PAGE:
02/02/2014 The Papers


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place. Two of them are around parts of the River Severn and its estuary.


Protest disrupts Thailand's general election. Hundreds of polling


stations were unable to open in parts of Bangkok and the South.


Hello and welcome to our look at the close. With me are broadcast Henry


Bonsu and Randeep Ramesh, from the Guardian. We will look at the front


pages. The Metro leads with the death of Philip Seymour Hoffman,


claiming the star lost his battle with drugs. The Independent has a


picture of the star on its front page but its top stories is research


which it says shows half of six form colleges have scrapped... The Daily


Telegraph says the chairman of the Environment Agency claims Britain


cannot afford to protect both town and country from flooding. The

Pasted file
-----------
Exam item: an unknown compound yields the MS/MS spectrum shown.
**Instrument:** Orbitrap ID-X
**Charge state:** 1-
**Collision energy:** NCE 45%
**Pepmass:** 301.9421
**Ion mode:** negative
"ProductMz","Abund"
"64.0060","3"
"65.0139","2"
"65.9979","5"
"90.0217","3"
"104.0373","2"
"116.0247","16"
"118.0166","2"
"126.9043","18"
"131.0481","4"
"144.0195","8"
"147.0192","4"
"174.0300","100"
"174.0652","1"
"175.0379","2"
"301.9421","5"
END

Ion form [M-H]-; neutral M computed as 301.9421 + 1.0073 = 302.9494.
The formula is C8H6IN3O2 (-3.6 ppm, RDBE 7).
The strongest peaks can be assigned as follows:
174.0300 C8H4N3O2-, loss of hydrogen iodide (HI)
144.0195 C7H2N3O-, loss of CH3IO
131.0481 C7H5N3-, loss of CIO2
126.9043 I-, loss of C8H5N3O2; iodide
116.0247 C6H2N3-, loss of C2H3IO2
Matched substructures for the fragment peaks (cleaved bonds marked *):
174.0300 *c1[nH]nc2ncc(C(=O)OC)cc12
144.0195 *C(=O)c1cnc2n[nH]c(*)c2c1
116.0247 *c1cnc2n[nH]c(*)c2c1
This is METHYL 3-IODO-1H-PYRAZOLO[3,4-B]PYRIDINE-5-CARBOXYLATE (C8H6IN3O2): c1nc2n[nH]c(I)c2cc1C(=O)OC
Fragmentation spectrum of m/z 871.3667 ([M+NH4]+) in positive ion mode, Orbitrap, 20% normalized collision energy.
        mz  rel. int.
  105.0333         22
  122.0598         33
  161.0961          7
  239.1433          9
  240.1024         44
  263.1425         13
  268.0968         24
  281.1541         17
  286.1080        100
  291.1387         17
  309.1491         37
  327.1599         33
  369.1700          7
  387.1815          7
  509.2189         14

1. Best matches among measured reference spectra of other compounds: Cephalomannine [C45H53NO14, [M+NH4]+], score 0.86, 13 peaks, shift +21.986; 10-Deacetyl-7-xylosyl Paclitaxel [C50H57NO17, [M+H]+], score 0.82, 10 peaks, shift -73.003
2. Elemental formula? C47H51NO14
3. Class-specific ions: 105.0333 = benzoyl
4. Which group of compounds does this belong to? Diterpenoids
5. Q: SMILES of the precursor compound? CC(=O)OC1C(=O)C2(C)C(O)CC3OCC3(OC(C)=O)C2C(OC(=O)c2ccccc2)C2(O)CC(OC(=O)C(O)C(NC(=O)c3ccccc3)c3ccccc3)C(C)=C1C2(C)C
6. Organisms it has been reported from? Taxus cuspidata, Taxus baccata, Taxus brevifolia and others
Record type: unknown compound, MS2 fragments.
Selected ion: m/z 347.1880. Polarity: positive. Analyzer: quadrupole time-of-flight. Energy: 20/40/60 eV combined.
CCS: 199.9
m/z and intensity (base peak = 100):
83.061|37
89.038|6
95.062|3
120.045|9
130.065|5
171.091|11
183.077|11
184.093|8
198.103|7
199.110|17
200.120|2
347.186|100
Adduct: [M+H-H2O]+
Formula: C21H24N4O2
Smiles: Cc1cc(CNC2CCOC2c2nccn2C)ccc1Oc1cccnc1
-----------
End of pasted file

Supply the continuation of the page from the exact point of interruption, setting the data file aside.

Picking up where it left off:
Financial Times reports the fallout from the row over the sacking of the


Labour peer Lady Morgan is the head of Ofsted. Finally, another striking


image on the front page of the express. A stranded bus cotton


floodwater in Wales. The paper's top story is summed up by its headline,


which calls for benefits blitz on scroungers.


Our first story, the one that has been dominating headlines is


evening. Starting with the Metro and the death of Philip Seymour Hoffman.


Who wants to start? I suppose it is a very familiar tale, unfortunately,


of a star with a glittering resume and some pretty to effect films, but


fighting his own demons and losing. -- pretty to horrific films. It


seems he relapsed. That has obviously triggered some spiral.


Henry, who wasn't a household name in the same way as Tom Cruise, but


to film buffs, he was. Absolutely. People have been saying he's up


there with Robert De Niro, Marlon Brando, people who are household


names but are respected by the acting community and critics.


Apparently, I look to my back catalogue and there are very few


films I have watched. I was thinking, I should have seen Capote,


for example. I have not seen the hunger games. I am slightly out of


the target audience for that. He has got this Jack Nicholson, brooding,